The ousting of U.S. Representative Kevin McCarthy of California from his House speaker post this week is the latest challenge to the country’s democratic norms and institutions. McCarthy is the first speaker to be removed this way, thanks to a group of ultraconservative House Republicans, led by Rep. Matt Gaetz of Florida, joining Democrats in voting to get rid of McCarthy.
“The very small majority in the House left the Republican House coalition vulnerable to actions of a handful of disgruntled members who are more concerned about gaining attention,” said Stephen Stambough, Cal State Fullerton professor of political science. “Also, due to ideological polarization and a destruction of congressional norms, political leaders like Gaetz are able to grind everything to a halt just to garner media attention.”
Stambough, an expert in culture war politics, said domestic culture wars can prevent the country’s leaders from focusing on practical problems and tackling them in a bipartisan way.
A culture war, or a struggle for dominance between groups in a society due to differing beliefs, has historically been a good vehicle for some to gain power in the short term, Stambough said. But, culture wars are also inherently bad for the country.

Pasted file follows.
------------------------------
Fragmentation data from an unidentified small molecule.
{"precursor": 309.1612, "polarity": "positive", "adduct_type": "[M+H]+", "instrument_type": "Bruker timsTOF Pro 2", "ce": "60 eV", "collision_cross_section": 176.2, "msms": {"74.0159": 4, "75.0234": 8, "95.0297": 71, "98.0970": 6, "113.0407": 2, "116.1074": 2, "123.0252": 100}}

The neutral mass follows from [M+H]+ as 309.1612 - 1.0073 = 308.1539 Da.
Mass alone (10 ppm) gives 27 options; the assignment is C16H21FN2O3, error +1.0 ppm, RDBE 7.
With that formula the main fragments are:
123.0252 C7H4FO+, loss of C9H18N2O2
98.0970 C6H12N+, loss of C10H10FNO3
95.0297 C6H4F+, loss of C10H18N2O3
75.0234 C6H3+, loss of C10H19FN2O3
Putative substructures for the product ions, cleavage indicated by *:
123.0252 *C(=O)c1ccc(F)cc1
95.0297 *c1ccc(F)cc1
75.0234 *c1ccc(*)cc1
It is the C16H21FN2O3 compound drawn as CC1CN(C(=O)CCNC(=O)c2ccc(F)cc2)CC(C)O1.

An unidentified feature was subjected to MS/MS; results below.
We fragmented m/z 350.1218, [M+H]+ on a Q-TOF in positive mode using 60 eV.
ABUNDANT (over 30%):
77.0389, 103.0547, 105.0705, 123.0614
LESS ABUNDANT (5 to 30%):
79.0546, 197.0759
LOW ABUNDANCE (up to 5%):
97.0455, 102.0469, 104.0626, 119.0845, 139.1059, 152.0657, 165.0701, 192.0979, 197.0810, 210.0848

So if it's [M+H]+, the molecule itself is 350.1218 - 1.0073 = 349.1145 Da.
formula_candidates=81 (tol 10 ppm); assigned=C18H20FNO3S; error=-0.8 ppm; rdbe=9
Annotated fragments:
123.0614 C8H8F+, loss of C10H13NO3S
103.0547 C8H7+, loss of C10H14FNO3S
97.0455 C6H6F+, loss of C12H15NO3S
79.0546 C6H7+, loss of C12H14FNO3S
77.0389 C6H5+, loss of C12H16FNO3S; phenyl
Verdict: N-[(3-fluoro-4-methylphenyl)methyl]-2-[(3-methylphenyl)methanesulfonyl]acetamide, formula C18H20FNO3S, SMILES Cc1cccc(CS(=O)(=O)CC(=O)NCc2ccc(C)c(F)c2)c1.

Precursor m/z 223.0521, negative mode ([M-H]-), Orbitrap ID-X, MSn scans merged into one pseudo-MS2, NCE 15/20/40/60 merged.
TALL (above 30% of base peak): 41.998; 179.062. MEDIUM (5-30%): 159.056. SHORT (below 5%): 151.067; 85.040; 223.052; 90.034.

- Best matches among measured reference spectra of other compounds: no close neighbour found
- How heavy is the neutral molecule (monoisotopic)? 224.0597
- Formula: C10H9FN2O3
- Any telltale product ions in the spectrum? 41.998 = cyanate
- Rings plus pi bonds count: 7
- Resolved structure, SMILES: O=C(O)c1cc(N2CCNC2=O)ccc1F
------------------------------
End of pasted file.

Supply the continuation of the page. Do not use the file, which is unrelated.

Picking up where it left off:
Stambough said: “By definition, these are political fights of Americans against Americans. As the recent House struggle shows, no one comes out a winner in a culture war particularly when a loud, overly powerful faction within either of the party coalitions is more focused on disruption than production.
“The current Republican Party has changed from the old conservative coalition of economic, military, and social conservatives of the Reagan era to a mix of these old style conservatives interested in policy plus a new generation that includes performance artists worried more about the attention and money they can get from social media buzz.
“It is very possible that this stunt has made it harder for Republicans in swing, suburban districts to win reelection in 2024. Those were the districts that produced the wins needed for Republicans to regain control of the House of Representatives in 2022.
“There is still time for that narrative to change before 2024. But, for the GOP to be successful, the party will have to show they are capable of governing.”